I certainly don't mind your criticisms of DVD Beavers reliance on static screen caps to make judgements on the quality of a moving image, but I'd never claim to be able to judge whether a DVD or BR was an accurate representation of what I saw at the cinema, without actually doing a direct side by side comparison.
AndyWilson is offline   Reply With Quote
Old 22-11-2009, 23:36   #69
JoelCairo
Trusted User
 
Join Date: Dec 2006
Posts: 1,123
Thanks: 0
Thanked 0 Times in 0 Posts
The Professionals

The Professionals has received a splendid Blu-ray transfer. I'm not surprised because the DVD - one of the first I bought - was excellent with stable images and considerable depth of focus.

The Blu-ray of The Professionals confirms what I have suspected for a long time, that High Definition will bring most benefit to large scale movies. The extra detail and depth of focus provided by Blu-ray really pays off in the wide angle shots of desert vistas.

I was particularly impressed by the range of colours captured by this transfer. When the movie was first released in this country, cinematographer Conrad Hall was criticised in some quarters because his desert visuals all seemed to be yellow with a total lack of variety. Looking at this Blu-ray, it occurs to me that we may simply have been supplied with bad prints.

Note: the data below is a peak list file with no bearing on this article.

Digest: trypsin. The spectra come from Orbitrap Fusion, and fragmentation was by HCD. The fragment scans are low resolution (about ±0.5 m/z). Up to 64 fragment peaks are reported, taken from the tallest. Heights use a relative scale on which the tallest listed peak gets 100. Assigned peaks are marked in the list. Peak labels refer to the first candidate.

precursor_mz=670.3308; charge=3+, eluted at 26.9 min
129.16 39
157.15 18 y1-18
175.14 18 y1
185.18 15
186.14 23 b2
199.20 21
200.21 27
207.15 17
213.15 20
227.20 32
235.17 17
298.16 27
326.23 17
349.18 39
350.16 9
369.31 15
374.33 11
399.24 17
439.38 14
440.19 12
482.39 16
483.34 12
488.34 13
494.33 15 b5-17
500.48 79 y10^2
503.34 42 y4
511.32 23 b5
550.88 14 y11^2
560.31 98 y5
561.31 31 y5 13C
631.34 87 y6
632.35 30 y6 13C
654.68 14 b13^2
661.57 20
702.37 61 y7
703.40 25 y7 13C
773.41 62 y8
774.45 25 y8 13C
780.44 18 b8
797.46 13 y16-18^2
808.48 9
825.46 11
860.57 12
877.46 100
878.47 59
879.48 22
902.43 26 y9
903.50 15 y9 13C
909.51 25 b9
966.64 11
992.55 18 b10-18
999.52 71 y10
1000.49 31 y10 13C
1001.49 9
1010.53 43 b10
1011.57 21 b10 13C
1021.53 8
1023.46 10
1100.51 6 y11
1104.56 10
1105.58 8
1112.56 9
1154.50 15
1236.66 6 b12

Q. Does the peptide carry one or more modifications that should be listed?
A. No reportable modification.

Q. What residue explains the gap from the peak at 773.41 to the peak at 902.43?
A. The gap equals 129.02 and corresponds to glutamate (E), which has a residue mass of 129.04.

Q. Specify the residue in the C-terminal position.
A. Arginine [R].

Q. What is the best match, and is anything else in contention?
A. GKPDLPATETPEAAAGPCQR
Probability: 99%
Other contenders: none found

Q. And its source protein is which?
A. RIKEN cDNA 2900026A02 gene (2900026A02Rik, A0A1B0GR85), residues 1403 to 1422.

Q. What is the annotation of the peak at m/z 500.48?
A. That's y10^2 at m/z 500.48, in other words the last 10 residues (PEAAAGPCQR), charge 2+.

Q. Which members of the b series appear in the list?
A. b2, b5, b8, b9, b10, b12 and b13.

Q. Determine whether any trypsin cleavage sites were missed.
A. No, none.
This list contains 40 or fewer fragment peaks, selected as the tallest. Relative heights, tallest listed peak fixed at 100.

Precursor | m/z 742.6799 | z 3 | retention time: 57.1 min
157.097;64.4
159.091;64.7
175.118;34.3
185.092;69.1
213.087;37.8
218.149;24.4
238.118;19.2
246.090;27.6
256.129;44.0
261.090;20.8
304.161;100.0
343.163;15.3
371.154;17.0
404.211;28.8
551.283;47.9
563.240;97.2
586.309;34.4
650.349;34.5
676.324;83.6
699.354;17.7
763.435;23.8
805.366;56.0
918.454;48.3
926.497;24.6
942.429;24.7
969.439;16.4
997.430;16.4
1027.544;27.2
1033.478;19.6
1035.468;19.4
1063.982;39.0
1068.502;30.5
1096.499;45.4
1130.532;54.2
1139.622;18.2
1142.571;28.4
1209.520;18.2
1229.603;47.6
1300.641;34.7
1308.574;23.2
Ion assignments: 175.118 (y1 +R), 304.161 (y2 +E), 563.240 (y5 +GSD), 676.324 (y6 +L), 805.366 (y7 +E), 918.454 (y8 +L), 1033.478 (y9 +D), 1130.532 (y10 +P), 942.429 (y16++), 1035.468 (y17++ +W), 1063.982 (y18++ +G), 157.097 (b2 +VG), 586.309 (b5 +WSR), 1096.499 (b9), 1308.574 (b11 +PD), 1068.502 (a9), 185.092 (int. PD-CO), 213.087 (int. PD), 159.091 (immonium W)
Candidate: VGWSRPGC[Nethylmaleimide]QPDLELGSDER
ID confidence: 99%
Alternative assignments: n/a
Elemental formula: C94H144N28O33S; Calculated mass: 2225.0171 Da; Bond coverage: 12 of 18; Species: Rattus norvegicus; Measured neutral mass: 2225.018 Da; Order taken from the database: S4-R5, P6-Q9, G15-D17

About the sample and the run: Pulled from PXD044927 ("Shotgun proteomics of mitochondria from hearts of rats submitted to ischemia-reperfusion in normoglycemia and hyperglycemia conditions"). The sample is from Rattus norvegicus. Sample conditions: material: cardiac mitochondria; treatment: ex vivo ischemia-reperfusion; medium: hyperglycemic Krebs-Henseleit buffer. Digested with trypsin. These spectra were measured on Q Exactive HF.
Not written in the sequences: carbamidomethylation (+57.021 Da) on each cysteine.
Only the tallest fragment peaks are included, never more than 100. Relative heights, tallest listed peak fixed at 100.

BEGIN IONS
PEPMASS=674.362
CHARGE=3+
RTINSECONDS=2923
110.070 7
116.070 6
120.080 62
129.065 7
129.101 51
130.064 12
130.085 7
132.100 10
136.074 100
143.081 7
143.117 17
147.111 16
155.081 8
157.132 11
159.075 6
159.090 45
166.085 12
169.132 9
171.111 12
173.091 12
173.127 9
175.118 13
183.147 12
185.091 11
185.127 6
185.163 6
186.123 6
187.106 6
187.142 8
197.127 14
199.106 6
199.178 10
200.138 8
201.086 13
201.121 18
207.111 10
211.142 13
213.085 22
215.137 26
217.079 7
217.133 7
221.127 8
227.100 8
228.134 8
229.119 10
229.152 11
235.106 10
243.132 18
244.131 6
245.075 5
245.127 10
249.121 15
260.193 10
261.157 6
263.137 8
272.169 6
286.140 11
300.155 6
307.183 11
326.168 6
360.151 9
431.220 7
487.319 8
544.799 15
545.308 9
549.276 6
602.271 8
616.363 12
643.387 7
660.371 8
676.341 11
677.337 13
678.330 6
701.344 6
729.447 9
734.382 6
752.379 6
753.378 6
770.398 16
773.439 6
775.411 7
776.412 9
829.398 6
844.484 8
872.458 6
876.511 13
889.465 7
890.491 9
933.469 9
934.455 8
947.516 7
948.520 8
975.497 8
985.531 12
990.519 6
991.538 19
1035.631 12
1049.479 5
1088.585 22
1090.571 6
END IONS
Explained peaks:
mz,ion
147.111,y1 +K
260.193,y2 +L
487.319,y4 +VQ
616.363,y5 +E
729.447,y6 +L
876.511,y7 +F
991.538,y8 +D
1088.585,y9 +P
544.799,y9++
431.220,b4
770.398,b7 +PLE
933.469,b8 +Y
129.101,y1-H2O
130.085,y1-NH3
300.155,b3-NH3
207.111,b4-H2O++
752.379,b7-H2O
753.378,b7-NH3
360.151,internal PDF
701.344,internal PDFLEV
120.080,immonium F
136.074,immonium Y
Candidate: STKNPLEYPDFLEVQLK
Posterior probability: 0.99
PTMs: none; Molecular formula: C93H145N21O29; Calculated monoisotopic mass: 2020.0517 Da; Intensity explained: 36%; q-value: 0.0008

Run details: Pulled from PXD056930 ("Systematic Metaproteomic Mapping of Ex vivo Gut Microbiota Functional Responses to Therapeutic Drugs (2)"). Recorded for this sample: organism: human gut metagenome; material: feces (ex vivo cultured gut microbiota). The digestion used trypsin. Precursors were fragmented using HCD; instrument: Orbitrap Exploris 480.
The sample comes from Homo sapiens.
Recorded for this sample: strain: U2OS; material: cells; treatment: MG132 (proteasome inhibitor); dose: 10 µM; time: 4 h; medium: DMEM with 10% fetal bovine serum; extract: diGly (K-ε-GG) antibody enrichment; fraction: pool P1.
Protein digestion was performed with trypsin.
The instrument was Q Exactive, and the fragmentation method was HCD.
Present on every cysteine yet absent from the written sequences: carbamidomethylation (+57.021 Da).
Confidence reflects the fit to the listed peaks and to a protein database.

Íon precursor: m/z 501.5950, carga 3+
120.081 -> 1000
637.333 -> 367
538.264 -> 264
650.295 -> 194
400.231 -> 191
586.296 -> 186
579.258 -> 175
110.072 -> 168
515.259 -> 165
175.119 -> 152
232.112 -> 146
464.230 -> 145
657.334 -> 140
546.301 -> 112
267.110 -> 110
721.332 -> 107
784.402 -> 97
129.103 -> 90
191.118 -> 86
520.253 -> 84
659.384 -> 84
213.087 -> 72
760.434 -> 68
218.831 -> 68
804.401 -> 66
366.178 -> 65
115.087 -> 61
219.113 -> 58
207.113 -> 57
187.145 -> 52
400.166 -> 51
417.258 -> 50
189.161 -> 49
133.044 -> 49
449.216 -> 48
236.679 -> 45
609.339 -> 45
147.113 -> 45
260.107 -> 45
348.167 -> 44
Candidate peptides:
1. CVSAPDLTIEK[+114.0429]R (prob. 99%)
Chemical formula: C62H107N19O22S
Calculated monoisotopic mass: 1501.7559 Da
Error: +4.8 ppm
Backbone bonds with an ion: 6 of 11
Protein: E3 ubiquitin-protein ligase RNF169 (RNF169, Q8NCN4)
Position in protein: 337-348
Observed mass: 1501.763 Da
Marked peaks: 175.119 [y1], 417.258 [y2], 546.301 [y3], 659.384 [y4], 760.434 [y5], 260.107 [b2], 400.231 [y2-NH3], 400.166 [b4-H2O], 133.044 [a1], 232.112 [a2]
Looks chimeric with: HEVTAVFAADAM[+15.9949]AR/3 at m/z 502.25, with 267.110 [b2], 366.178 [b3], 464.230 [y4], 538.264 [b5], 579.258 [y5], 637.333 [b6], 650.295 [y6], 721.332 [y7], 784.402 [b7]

The high quality of this Blu-ray transfer raises an interesting and important question. We hear frequently how enormous time and expense is involved in preparing old movies for High Definition, but what about those movies where the elements are still in good condition? If the original camera negative or existing prints are unblemished, can a Blu-ray transfer be carried out at minimal cost? In the past few years I have seen DVDs of old movies which seem to have been from perfect prints. The French DVD of A Time To Love And A Time To Die and the Region 1 DVD of Pete Kelly's Blues are two such examples. The Tarnished Angels is a third. How much work and expense would be involved in bringing these films to Blu-ray?
JoelCairo is offline   Reply With Quote
Old 23-11-2009, 03:51   #70
Guest 53019
Trusted User
 
Join Date: Aug 2005
Posts: 1,216
Thanks: 0
Thanked 0 Times in 0 Posts
Quote:
Originally Posted by AndyWilson View Post
Not really sure what the use of the (sic) is implying there?

And don't you think we deserve some justification of why you think your memory for details of film presentation is so accurate - and how you have tested its accuracy?

I certainly don't mind your criticisms of DVD Beavers reliance on static screen caps to make judgements on the quality of a moving image, but I'd never claim to be able to judge whether a DVD or BR was an accurate representation of what I saw at the cinema, without actually doing a direct side by side comparison.